Penny and Hattie, orphaned sisters in a small town, are best friends, bound together to the point of knots. But Penny, at the mercy of her brutal husband, is desperate for a fresh start. Willing to do anything for her older sister, Hattie agrees to help. A match is struck and a fire burns Penny’s marriage to the ground. With her husband gone, Penny is free, and the sisters, it seems, get away with murder. But freedom comes at a cost.

More than a year after the fire, a charming young man comes to town. Hattie and Penny quickly bring him into the fold and into their hearts but their love for him threatens the delicate balance. Soon long-held resentments, sibling rivalry, and debts unpaid boil over, and the bonds of sisterhood begin to snap. As one little lie grows into the next, the sisters’ secrets will unravel, eroding their lives until only a single, horrible truth remains: You owe me.

My Thoughts: Sisterhood bonds can be sweet and loving, but they can also be tight and destructive. Sister of Mine is a mix of all these ingredients, but with the passage of time, the tight and destructive bonds would be their undoing.

Orphaned and living in a small town, Penny and Hattie Grayson often feel the eyes of the judgers upon them. Sometimes the scrutiny makes Hattie, the younger sister, act out more. She loves the center of attention, and she also enjoys stirring up rivalry with her sister. Their mother nurtured that spark of competition between them, and remembering her reignites it.

What deep, dark secret strengthens the ties between the sisters, and not in a good way? As we immerse ourselves in their story, a slow burn brings the dark secret into the light, and it is only near the end of the book that we fully realize what had happened one dark and dangerous night.

Hattie moved in and out of the home over the years, and each time she left, Penny savored the freedom from her sister’s constant reminders and taunts. The legacy of their secret.

How does adding a man and a child into the mix up the ante for the two of them? Why do some of the more troubled townsfolk continually tug away at the past until everything comes tumbling down?

As I turned the pages of this dark and sinister tale that shined a light on a truly dysfunctional connection, I couldn’t stop reading. Parts of the story were repetitive, but in the end I awarded 4.5 stars.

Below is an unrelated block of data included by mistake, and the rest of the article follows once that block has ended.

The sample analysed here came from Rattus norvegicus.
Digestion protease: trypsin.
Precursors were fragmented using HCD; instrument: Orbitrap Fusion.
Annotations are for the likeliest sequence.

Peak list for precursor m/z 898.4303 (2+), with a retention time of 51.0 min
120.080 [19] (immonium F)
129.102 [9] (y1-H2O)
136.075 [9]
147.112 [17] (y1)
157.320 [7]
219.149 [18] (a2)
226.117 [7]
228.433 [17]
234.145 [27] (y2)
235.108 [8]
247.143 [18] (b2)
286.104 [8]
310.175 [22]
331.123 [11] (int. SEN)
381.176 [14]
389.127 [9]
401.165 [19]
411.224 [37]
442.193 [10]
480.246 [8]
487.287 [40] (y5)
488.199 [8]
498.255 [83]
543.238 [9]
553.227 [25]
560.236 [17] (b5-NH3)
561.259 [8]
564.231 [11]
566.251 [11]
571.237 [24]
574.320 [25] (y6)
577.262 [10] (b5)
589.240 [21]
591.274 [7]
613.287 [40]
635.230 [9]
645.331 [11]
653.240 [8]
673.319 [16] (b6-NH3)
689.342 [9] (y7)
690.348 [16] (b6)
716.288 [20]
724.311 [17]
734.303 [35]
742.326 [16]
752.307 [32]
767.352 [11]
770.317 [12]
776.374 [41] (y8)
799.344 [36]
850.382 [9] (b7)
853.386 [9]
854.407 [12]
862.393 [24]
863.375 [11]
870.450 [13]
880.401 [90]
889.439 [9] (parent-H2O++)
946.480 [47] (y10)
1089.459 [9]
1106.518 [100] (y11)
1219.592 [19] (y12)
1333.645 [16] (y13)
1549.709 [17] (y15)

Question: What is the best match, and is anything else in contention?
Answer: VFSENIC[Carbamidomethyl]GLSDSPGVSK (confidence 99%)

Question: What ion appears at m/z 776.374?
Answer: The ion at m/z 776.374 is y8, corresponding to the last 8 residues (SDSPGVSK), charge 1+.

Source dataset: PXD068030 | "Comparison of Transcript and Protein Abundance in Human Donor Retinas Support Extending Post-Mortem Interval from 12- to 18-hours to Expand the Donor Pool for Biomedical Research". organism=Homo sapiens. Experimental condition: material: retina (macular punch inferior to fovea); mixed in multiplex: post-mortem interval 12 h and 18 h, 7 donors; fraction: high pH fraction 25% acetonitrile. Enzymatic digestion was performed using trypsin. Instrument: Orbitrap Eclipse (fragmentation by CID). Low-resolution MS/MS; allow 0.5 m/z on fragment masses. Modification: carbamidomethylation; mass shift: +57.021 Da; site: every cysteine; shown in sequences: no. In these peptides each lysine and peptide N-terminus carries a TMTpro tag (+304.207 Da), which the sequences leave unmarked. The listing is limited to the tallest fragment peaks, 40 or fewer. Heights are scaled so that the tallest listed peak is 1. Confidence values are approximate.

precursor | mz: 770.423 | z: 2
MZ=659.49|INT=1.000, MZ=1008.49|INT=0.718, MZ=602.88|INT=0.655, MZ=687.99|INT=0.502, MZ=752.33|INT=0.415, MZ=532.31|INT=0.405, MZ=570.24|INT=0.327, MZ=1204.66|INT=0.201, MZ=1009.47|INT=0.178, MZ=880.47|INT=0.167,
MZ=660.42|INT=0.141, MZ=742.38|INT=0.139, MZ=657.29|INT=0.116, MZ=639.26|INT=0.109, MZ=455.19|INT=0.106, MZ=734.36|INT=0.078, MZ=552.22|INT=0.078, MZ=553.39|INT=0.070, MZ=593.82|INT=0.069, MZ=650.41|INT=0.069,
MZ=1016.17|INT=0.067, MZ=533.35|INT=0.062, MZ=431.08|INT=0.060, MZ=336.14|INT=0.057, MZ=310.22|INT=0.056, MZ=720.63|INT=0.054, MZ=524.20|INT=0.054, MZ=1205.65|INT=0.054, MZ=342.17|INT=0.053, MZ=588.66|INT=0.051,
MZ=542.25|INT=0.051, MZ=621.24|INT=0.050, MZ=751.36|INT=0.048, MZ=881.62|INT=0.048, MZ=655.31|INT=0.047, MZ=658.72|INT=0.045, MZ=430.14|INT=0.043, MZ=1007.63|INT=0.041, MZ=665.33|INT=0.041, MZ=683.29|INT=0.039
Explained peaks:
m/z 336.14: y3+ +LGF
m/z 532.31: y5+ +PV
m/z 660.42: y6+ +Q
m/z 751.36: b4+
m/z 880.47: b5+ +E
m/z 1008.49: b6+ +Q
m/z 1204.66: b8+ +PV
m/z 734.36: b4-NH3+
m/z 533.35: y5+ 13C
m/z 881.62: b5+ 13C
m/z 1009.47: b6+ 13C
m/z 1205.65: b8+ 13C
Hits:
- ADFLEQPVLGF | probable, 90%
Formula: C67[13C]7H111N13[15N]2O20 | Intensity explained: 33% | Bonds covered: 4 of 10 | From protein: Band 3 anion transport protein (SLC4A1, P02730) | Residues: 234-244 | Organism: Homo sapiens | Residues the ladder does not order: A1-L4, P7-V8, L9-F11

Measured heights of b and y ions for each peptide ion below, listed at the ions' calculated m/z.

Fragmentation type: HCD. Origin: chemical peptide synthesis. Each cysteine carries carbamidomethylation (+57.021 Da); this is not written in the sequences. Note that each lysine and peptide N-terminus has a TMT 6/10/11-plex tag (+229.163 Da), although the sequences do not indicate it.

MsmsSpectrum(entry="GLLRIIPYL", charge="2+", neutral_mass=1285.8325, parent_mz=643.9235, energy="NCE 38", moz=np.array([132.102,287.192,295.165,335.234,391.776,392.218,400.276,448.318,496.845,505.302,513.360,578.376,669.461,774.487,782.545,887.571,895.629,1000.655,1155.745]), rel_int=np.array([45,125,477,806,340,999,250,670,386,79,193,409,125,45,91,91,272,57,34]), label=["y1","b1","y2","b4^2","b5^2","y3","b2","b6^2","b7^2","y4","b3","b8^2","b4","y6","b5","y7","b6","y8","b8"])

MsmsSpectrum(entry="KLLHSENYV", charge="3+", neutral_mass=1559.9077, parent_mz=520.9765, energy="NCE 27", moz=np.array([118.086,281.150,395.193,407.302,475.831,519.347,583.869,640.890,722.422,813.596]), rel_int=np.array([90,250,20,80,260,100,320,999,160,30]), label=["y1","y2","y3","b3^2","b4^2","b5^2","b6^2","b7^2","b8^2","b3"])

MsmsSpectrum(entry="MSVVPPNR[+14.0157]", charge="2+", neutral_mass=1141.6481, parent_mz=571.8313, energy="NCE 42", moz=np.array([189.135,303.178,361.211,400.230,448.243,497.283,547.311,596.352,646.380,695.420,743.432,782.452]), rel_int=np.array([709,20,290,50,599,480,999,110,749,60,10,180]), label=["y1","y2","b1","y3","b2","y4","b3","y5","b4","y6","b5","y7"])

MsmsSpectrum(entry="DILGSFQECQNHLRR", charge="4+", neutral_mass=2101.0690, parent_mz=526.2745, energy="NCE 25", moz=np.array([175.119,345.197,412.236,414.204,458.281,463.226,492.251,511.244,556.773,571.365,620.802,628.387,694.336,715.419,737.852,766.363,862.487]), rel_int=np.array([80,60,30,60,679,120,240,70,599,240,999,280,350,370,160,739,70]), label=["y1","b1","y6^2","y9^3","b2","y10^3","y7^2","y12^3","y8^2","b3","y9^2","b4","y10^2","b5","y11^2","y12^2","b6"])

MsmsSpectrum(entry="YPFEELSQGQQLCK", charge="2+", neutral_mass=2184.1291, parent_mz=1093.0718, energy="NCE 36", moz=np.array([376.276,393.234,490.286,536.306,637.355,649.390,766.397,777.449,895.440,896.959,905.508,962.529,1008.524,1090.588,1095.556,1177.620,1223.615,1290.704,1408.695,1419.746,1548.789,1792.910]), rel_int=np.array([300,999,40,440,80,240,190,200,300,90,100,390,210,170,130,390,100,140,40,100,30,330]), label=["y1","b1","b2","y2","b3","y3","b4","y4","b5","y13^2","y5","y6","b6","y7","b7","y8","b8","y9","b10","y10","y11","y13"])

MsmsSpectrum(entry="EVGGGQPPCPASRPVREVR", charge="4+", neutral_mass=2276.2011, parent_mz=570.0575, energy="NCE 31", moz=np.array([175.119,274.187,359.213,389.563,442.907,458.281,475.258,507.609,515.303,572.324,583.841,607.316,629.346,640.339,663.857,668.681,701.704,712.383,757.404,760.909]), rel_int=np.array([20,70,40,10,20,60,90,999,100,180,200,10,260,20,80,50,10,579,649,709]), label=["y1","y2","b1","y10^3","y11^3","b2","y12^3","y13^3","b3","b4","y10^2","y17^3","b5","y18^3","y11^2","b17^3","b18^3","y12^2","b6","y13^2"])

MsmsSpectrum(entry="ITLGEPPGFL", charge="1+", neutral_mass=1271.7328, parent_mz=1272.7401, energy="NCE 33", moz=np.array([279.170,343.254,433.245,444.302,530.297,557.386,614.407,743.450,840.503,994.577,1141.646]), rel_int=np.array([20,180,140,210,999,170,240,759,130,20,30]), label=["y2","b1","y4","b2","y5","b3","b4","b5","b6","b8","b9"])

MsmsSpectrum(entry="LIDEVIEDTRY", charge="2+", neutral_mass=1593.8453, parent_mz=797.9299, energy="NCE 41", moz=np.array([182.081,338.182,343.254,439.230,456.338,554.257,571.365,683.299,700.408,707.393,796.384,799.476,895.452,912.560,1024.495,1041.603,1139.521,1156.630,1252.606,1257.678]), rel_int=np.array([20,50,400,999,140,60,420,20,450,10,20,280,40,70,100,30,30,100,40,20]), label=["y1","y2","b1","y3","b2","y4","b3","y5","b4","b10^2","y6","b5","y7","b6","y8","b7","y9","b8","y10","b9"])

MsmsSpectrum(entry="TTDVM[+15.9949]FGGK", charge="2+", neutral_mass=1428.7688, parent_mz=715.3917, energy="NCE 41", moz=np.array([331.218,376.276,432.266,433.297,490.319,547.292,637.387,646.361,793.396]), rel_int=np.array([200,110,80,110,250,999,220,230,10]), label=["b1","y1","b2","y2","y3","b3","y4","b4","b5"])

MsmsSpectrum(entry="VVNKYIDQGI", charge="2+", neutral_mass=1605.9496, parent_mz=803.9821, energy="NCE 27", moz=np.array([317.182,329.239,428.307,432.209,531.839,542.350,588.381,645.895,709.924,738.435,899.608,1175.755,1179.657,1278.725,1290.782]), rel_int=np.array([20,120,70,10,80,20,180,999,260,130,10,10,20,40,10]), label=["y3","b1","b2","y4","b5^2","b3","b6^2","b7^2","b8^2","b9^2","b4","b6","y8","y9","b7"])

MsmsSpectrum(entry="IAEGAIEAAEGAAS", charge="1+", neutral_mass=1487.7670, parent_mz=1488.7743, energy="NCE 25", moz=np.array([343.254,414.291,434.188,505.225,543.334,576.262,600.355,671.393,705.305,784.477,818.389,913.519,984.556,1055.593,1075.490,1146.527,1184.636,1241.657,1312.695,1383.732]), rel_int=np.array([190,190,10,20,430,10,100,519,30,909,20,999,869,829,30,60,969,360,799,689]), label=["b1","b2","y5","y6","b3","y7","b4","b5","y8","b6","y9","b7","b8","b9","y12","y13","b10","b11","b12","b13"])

***My e-ARC came from the publisher via NetGalley.



Mothers, daughters, and friends are the themes in The Wednesday Daughters: A Novel, the sequel to The Wednesday Sisters: A Novel.

Three of the daughters—Hope, Julie, and Anna Page—are on a journey to learn more about Hope’s deceased mother, Allison Tantry, by visiting the writing cottage where she worked on her unpublished biography of Beatrix Potter.

Set in England’s Lake District, the reader is offered a view of what that place looked like, from the cottages and the surrounding waters to the various pubs and restaurants.

What the women discover first are some journals, some of which are written in code. And while they try to decipher these, we are also shown some backstory: for the mothers and the daughters since we saw them last as little girls and young women in the first book. The daughters, like sisters, have their rivalries. And, like siblings, some of those old issues remain.

Unlike the friendships of their mothers in the first book, the daughters were thrown together by their mother’s choices. They all varied in ages, much more like siblings than chosen friends. And while they maintained lifelong relationships with one another, I didn’t sense the same kind of bond between them that I saw with their mothers.

Can they put the old animosities behind them? Will they finally make peace with their own mothers’ choices? What will they take away with them after the journey? Their mothers’ expectations were a guiding theme as the women reconnected with one another.

The alternating chapters with Allison Tantry’s journals were like a conversation between Allison and Beatrix Potter, almost as if she were channeling her. The daughters decided that she was trying to inhabit Bea in order to accurately write about her.

An engaging story that earned 4.5 stars. Recommended for those who enjoy stories of family bonds and friendships.